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Spray painting on the facade of buildings in a heritage precinct in the Walled City, as part of an advertisement campaign by a global shoe major, has drawn the ire of conservation experts, who have termed the act insensitive.
The wall paintings for a promotional video by Puma were made over a month ago on buildings located in a winding lane in Chawri Bazaar, which is endowed with iconic houses and old shops with ornate architecture.
INTACH Delhi Convener Swapna Liddle, who highlighted the issue on social media earlier this week, said she was aghast when she learnt about the graffiti, which she feared may cause "irreversible damage" to the 18th-century era sructures.
"This is not cool, as the ad may profess itself to be. On the other hand, it is a sheer lack of sensitivity on the part of the company, the ad-makers, and all the people who watched silently while the graffiti were being made," she said.
An official spokesperson of Puma, when contacted by PTI, said "multiple partners" were involved in putting the video together.
"We believe all the required permissions were obtained to carry out the shoot. However, given the point raised we are investigating the matter," the spokesperson said.
Dubbed the 'Suede Gully', the over three-minute video, shot in multiple languages and four corners of the country, is a creative endeavour that "captures the grit of Indian streets", the Puma India website said.
"We are proud of our country's heritage and would always act in its best interest as per our knowledge," said the spokesperson.
Anuradha Chaturvedi, associate professor at the city- based School of Planning and Architecture (SPA), said the act was "highly insensitive".
"The whole area has structures dating to the Mughal era and late 18th and 19th centuries. The houses whose walls have been spray painted have foliate arches and aesthetic architecture," she said.
The area had a "unique streetscape" which must be respected, she said.
"While the company talks about street culture in the ad, why couldn't they have highlighted the nuanced living style of the 'galis' in heritage zones like the ones they chose, instead of spoiling its heritage fabric," she told PTI.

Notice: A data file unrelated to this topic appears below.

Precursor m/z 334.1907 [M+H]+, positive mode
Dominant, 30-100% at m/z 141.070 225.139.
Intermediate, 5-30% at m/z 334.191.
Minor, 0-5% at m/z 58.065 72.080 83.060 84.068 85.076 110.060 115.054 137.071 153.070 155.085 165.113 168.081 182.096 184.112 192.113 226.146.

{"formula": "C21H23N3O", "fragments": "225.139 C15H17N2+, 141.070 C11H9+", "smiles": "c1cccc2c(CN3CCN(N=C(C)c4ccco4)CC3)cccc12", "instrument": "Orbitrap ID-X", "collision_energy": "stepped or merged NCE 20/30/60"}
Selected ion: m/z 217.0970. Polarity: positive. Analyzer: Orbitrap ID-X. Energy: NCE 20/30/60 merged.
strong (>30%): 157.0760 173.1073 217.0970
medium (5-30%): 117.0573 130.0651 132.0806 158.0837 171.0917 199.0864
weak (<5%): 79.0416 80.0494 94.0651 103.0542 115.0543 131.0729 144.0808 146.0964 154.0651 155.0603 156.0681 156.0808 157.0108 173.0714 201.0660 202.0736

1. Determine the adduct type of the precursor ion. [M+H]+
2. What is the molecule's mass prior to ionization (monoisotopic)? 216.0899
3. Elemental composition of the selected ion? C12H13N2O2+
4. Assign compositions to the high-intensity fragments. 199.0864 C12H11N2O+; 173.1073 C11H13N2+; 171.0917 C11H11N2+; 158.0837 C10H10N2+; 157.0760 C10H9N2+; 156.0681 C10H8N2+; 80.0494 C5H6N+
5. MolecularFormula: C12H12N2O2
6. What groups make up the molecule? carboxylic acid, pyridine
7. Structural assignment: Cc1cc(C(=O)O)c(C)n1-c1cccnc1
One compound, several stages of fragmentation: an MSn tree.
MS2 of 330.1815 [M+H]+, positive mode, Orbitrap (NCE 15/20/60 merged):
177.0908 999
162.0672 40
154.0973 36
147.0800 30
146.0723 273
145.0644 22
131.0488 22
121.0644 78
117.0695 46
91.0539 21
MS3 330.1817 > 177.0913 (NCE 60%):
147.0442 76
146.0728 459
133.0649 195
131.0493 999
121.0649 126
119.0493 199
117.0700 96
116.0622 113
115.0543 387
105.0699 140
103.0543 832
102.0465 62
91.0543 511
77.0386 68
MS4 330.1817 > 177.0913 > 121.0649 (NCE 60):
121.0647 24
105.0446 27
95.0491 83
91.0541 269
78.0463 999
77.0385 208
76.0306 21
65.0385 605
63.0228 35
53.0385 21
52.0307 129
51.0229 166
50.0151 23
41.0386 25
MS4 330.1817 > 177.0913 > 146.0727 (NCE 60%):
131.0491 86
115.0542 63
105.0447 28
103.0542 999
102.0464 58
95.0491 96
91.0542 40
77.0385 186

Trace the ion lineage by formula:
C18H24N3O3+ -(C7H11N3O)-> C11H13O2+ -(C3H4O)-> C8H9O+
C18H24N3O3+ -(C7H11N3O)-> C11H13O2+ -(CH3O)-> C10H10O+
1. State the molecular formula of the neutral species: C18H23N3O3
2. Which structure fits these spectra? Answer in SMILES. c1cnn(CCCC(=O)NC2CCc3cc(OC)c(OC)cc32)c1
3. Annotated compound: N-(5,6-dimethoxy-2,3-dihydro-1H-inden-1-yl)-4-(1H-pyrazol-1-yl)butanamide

The owner of one of the buildings spray-painted for the campaign, however, argued that it was not a heritage spot.
"It is a private property and I am entitled to use it the way I wish to, the colour I wish to paint it with. The paintings in fact are making the decrepit buildings look more beautiful," the owner said.
He also asked why activists and the media did not highlight illegal posters stuck on the walls or dangling electric wires.
"Don't they spoil the look of the place," he asked.
Conservationist AGK Menon said the issue highlights the need for more efficient laws.
"The case points out that more education and awareness is needed to let people and big companies understand what constitutes heritage," said the former Delhi Convener of the Indian National Trust for Art and Cultural Heritage.
He stressed the need for greater social awareness.
"We also we need to make more stringent and focussed conservation laws to prevent such situations in the future," he said.
The facades of the Old Delhi buildings have been splashed with giant-sized Hindi letters, a large animal face, a series of eyes and other forms of abstract art.
(This story has not been edited by Business Standard staff and is auto-generated from a syndicated feed.)